How to Reduce Your Own Anxious Feelings

Anxious feelings…

We all have them but for those who experience an overwhelming feeling of being anxious or anxiousness around crowds, the feeling can be crippling. Wracked with self-doubt and gripped with the overwhelming fear of being viewed in a negative light, many who are more introverted and nervous around groups end up staying aloof from friends and missing out on vital life experiences. In the extreme cases, even missing school or work to avoid the discomfort.

But struggling with being anxious and anxiousness doesn’t have to be devastating to your life. Here are a few tips that will help you get back on your feet faster.

5 Ways To Reduce Your Own Anxious Feelings

 

 

1: Separate Thoughts from Reality

  • Though everyone has an inner dialogue of some kind, the type experienced by people who avoid social situations is particularly negative. Statements like “This presentation will be awful”, or “Everyone can see right through me” permeate the mind and create self-defeating thoughts that intimidate the victim before the conversation even begins.
  • To fight these thoughts, try to separate the reality from your inner voice. Most likely, there is no evidence or proof to back up these thoughts, so the feelings that you have to the contrary are baseless, and should be treated that way. Whenever you have a negative thought about a social situation, stop and think through it. Is there any way reality is backing that thought up? Make note of how often then thoughts crop up, and try to think through each one rationally.

2: Own Your Positivity

  • Though everyone has an inner dialogue of some kind, the type experienced by people who avoid social situations is particularly negative. Statements like “This presentation will be awful”, or “Everyone can see right through me” permeate the mind and create self-defeating thoughts that intimidate the victim before the conversation even begins.
  • To fight these thoughts, try to separate the reality from your inner voice. Most likely, there is no evidence or proof to back up these thoughts, so the feelings that you have to the contrary are baseless, and should be treated that way. Whenever you have a negative thought about a social situation, stop and think through it. Is there any way reality is backing that thought up? Make note of how often then thoughts crop up, and try to think through each one rationally.

3: Own Your Positivity

  • One of the best ways to reorient your mind to the task at hand is by relabeling the self-defeating thoughts into something more positive. Instead of saying, “I’m so nervous right now,” own the positivity by saying things like “I can’t wait to get started!” By taking ownership of your thoughts, you can change the narrative in your head. Turn your feelings of dread into excitement.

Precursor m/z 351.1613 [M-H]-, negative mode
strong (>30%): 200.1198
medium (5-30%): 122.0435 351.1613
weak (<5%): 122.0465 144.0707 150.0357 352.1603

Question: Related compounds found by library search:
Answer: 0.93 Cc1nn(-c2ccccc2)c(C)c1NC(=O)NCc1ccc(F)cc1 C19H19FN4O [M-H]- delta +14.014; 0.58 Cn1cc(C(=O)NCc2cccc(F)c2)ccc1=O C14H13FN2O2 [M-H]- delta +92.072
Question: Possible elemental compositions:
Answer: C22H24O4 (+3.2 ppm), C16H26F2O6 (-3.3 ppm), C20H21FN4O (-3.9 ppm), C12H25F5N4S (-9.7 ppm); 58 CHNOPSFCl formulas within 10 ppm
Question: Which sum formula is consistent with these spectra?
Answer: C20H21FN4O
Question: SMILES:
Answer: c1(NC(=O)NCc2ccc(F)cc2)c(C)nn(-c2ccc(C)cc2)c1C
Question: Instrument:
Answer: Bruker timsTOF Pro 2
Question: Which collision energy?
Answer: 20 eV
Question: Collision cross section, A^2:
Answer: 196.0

4: Try Breathing Exercises

  • In some cases, a simple breathing exercise may be the trigger you need to calm the body and mind. Breathe in slowly through your nose for a count of four, then breathe out just as slow. This can help slow breathing and heart rates and will help to remind you to stay calm. If possible, use some doTERRA oil to help you relax. Put just a drop or two on your shirt sleeve or back of the hands to help ground you before any social experience.

5: Embrace Vulnerability

  • Experiencing anxious feelings around groups of people should not be crippling, and the more you allow yourself to be held back by it, the worse it will become. Allow yourself to be open, even if it’s just with a personal mentor who can help guide you through past situations, and embrace the discomfort that you feel when you put yourself out there. Keep it in moderation, but there’s nothing wrong with being you. Little by little, you’ll be able to feel more in control, even when you feel emotionally out of control.

Remember

Anxious feelings around lots of people are an uncertain and stressful experience, but fortunately, it gets easier the more time and practice you put into it. Implement these tips with a hint of courage, and you should feel yourself getting more and more comfortable in the outside world. As I have mentioned in the past – do not be afraid to ask for help! find support in many ways is a key part of moving through this process. For some ideas of where you can find more support, check out the Engage blog post How to overcome your fears after an accident or significant emotional moment“. Which also lists some resources.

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